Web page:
Zagreb, Croatia

On the 10th day of our tour we toured Zagreb, the capital of Croatia. The city’s history goes back to medieval times when two rival communities on adjacent hilltops battled each other. The area is now known as the Upper City and we visited it by way of the shortest funicular in Europe. We visited a cathedral, an open air market, and watched the “changing of the guard” ceremony where the soldiers were inspected but no guard was changed because they don’t station guards!  It was a colorful event for tourists.

According to Croats, the red scarves worn by the soldiers inspired the contemporary necktie. Apparently the French were inspired by the Croatian uniform and created the cravat, which evolved into the habit of men wearing fabric around their necks. To celebrate the invention of the necktie, many of the statues in Zagreb exhibit red scarves!

The Upper City had lots of charm including a quartet of vocalists.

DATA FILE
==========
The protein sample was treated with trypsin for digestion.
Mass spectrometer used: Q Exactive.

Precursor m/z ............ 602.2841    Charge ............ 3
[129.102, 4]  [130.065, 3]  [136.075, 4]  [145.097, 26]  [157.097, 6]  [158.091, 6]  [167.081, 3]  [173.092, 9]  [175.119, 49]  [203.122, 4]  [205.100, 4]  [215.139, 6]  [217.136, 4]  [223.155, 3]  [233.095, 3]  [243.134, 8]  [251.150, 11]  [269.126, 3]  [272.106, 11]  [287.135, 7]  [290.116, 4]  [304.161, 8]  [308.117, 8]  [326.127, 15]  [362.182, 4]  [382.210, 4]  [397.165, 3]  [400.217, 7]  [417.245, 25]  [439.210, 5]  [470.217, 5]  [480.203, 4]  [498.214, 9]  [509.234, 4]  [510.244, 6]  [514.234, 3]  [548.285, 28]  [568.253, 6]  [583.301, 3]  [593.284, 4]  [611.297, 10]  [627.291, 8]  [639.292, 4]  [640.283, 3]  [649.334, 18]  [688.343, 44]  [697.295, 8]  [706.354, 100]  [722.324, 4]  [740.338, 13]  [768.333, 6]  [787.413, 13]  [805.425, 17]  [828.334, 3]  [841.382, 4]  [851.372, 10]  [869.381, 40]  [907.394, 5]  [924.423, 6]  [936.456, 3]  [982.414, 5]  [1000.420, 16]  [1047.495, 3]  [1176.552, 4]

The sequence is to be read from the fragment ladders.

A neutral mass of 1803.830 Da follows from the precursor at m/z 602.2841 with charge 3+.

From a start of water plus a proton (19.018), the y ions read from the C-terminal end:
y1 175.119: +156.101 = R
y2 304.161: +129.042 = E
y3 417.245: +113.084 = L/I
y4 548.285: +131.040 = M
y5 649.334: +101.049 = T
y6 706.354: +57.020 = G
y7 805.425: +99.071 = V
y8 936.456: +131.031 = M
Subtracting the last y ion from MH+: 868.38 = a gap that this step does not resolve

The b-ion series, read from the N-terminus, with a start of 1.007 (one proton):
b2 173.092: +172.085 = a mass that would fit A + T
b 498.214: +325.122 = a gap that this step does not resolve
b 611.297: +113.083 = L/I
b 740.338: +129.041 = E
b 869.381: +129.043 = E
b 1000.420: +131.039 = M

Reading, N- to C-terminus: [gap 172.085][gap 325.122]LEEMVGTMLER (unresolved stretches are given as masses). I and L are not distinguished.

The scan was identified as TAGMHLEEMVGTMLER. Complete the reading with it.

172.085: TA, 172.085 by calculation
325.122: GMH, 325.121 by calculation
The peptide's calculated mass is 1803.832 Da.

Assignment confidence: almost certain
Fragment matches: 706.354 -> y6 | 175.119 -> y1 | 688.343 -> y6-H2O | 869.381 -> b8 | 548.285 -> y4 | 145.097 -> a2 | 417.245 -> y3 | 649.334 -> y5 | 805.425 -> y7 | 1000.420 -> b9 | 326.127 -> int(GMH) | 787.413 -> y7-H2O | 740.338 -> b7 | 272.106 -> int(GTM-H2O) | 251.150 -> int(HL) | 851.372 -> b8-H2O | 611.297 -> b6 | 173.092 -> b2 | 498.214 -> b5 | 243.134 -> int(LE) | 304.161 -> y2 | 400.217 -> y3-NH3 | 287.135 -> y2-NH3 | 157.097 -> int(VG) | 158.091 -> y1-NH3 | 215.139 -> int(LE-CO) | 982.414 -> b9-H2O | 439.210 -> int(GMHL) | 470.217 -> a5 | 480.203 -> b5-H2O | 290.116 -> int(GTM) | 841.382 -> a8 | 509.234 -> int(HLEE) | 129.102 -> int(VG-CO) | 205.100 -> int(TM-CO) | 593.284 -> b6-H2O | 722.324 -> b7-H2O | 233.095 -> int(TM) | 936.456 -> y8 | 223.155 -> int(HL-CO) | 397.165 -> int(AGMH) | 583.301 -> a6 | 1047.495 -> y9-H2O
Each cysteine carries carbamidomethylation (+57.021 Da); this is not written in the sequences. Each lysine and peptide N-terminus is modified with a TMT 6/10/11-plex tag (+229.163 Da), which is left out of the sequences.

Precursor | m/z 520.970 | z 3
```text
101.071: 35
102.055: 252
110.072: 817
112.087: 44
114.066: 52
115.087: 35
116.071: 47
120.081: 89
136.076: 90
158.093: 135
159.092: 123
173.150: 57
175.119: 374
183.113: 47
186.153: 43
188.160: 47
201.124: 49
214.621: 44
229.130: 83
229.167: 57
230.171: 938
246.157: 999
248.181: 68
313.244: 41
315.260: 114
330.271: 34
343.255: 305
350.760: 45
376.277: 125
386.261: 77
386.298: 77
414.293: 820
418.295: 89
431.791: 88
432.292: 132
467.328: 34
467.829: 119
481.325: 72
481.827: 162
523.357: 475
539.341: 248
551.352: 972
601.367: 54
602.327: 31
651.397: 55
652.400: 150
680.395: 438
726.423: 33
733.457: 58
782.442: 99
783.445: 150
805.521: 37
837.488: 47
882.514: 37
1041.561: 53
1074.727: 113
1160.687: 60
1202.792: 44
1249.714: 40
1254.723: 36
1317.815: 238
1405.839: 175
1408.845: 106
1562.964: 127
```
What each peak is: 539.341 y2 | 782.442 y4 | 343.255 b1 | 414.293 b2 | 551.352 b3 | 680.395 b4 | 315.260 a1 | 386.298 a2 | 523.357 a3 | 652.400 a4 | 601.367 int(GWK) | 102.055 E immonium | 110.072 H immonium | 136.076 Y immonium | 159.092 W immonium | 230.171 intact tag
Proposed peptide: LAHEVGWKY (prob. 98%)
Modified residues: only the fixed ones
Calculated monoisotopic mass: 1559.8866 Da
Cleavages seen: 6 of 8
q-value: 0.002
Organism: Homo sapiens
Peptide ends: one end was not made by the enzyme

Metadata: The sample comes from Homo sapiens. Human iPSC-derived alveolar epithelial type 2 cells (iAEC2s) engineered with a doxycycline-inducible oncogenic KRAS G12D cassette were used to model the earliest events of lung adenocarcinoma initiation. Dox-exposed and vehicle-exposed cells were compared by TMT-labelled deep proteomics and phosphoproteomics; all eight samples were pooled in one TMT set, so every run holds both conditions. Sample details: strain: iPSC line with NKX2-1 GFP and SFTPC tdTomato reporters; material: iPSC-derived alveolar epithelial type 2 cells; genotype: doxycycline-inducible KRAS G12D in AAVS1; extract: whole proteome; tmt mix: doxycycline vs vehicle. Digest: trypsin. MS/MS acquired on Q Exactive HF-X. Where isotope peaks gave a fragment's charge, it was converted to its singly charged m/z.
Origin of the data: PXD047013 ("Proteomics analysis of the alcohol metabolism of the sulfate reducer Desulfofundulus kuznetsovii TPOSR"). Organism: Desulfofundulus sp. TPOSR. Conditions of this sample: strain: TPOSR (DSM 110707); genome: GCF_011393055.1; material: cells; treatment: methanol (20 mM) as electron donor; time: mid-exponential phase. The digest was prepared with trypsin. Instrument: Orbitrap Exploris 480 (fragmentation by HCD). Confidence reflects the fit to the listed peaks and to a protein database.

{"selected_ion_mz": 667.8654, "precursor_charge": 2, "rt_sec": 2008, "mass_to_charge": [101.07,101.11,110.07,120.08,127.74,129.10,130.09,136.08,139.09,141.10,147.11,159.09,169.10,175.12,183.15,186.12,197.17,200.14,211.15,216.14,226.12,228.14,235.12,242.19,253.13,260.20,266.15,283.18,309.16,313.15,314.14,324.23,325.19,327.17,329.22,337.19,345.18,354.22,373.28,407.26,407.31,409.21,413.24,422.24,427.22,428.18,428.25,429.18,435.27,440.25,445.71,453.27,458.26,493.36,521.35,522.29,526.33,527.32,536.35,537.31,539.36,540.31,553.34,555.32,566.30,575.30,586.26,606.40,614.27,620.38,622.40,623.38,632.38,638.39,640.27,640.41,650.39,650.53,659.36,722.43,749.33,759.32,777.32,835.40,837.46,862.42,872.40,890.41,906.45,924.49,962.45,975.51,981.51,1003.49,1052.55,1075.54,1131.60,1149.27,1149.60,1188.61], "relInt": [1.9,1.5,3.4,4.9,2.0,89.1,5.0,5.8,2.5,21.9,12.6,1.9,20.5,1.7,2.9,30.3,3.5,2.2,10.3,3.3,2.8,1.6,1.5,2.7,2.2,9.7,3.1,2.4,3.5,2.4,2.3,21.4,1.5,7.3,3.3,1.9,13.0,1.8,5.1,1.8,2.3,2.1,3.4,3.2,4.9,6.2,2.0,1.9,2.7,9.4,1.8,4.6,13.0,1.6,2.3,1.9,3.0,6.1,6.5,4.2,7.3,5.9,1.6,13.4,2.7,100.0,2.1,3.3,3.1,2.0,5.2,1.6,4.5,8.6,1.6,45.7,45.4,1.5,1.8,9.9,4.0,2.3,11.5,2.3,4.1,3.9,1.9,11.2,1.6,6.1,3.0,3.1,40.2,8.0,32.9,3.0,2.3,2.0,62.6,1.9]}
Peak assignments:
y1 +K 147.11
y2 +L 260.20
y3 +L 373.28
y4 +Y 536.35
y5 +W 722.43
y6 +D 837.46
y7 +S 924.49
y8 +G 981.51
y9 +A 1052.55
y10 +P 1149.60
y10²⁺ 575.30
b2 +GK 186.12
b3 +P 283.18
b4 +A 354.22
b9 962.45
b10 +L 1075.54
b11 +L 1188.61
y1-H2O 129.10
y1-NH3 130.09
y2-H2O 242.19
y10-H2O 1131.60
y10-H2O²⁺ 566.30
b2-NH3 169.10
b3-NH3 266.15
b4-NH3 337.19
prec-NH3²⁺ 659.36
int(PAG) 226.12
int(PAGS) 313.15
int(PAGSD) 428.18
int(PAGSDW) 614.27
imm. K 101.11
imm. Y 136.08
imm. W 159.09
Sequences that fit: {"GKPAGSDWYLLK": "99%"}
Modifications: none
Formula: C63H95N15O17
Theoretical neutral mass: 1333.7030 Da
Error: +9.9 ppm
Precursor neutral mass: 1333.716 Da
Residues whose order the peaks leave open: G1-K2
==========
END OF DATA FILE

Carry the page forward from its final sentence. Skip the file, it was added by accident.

A highlight of our morning was visiting the Museum of Naive Art where a curator told us about some of the wonderful artwork done by untrained Slavic artists.

We finished our tour of the Upper City by visiting a tunnel that was used during WWII as an air raid shelter.  It is now used as a pedestrian passageway and recently became a site for displaying public art installations and information about the city.

The original medieval city has expanded over the years and the Lower City exhibits magnificent buildings, parks, and wide streets constructed during the Austro-Hungarian period in the late 19th and early 20th centuries. (The city is kept up much better than Sarajevo.) We also saw Communist area buildings as well as many contemporary buildings.  The city felt modern and thriving.

This is the train station.

This is the National Theater.

The Music Academy on the left and a modern office building on the right.

During our free time, Charlotte and I visited several museums of art and crafts and the botanical garden – all within walking distance of our hotel.

With the tour we visited Mirogoj Cemetery, a huge city cemetery created during the Austro-Hungarian period that includes a chapel, crematorium, extensive arcades, and acres of graveyards where many famous Croats are buried. It is a non-denominational cemetery. (photo from Trip Advisor)

Stay tuned for some villages…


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